Improvements planned for Spey Dam5 December 2016
Stephen Macintyre, Senior Environment Protection Officer at the Scottish Environment Protection Agency, gives more details about how plans are underway to improve fish passage at Spey dam.
The British Aluminium Company constructed the Spey Dam in 1943 to allow water to be diverted into Loch Laggan for onward transfer to Fort William, where it was used (and continues to be used) to produce hydroelectricity for the company’s Lochaber aluminium smelter in Scoltand.
The Spey Dam is located at Crathie, a few miles west of Laggan, in Badenoch & Strathspey and the present operator is Rio Tinto Alcan. With an overall length of 287m and a maximum height of 17.4m, the dam has an embankment section, a 93m long spill weir, a fish pass and a fish counter to monitor movements of adult fish.
Classification of waterbody’s status (including access for fish migration) is a continuing annual process, which utilises all information available to the Scottish Environment Protection Agency (SEPA). When assessing fish migration, a range of issues are considered, including fish counter data and information on juvenile fish distributions and their abundance upstream of the obstacle. Where there is evidence that a structure presents a complete, or almost complete, barrier to migrating fish, SEPA includes this in our classification under the Water Framework Directive.
This process takes into account natural barriers to migrating fish, whereas dams and other structures will only require attention if they are preventing migrating fish reaching significant areas of habitat which fish would naturally have been able to access. The implications of a downgrade in status are that the fish passage issues need to be assessed in more detail and any potential additional mitigation options considered, and implemented where appropriate, before the waterbody can be reclassified as Good.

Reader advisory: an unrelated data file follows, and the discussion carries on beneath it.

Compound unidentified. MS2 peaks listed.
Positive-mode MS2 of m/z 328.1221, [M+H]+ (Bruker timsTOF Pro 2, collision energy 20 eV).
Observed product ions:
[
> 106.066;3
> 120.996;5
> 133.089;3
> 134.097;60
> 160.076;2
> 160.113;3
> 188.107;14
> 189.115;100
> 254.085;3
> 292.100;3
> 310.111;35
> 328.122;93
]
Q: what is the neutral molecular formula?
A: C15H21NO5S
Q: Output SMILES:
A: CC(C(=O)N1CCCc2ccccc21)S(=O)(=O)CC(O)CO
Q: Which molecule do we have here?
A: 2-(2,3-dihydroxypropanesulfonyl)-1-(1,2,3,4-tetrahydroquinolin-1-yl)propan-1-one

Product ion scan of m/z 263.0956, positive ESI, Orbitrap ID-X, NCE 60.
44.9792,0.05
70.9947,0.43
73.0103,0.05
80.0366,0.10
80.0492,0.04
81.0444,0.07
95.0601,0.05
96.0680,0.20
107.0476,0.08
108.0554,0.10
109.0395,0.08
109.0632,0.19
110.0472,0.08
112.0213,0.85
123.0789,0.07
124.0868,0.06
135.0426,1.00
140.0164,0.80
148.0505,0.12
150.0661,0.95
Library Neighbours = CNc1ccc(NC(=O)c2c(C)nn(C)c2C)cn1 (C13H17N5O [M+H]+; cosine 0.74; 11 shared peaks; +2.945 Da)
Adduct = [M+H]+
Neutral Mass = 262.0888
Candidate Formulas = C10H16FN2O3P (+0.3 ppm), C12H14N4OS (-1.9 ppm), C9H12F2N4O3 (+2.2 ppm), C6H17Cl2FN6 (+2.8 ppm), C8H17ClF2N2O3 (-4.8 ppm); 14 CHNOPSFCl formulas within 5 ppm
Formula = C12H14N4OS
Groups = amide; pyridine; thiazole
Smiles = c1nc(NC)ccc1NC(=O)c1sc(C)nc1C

Spey Dam has always contained a fish pass but only recently has a fish counter been installed to monitor fish movements. Current information shows that fish are able to pass thorough the dam but the efficiency of their passage may be compromised and further investigations are ongoing with the operator as to how to improve this. Separately, fish monitoring in the water catchment area above the dam has shown a severe decline in juvenile salmon, with an almost complete absence of young-of-the-year juvenile fish in recent years. This suggests that the dam is almost a total barrier to fish migration.
Under the Water Framework Directive, it is an operator’s responsibility to provide a suitable passage for migrating fish. SEPA and Rio Tinto Alcan have been working closely to investigate the current operation of the Spey Dam fish pass to ensure that fish can pass freely across it. While it is too early at this stage to define what work might be undertaken, this partnership approach, which also includes other interested stakeholders, will allow us to identify and prioritise measures for improving fish spawning conditions throughout the upper River Spey catchment.
The waterbodies upstream of the Spey dam reservoir are presently classified as being of Poor Ecological Potential in respect of fish passage with an objective of achieving Good Ecological Potential by 2027.
SEPA has currently identified 238 weirs and dams, and 56 other man-made structures that are either preventing or restricting fish migration in Scotland’s river systems. Between 2015 and 2021, we aim to remove 145 of these barriers and restore access to 167 water bodies and two protected areas previously isolated from migrating fish. During the period 2021 to 2027, a further 149 barriers will be targeted, which will facilitate fish migration to 126 water bodies and one protected area.
To achieve these goals, SEPA will work directly with operators to ensure they take the actions needed to allow or enhance fish passage through historic weirs and dams, including the Rivers and Fisheries Trusts. Barrier removal can be achieved in several ways. Fish passes can be constructed over or around existing or, where possible and appropriate, barriers created by abandoned weirs and dams can be demolished.
More detailed information on this work can be found in “The River Basin Management Plan for the Scotland river basin district: 2015–2027” available on the website https://www.sepa.org.uk/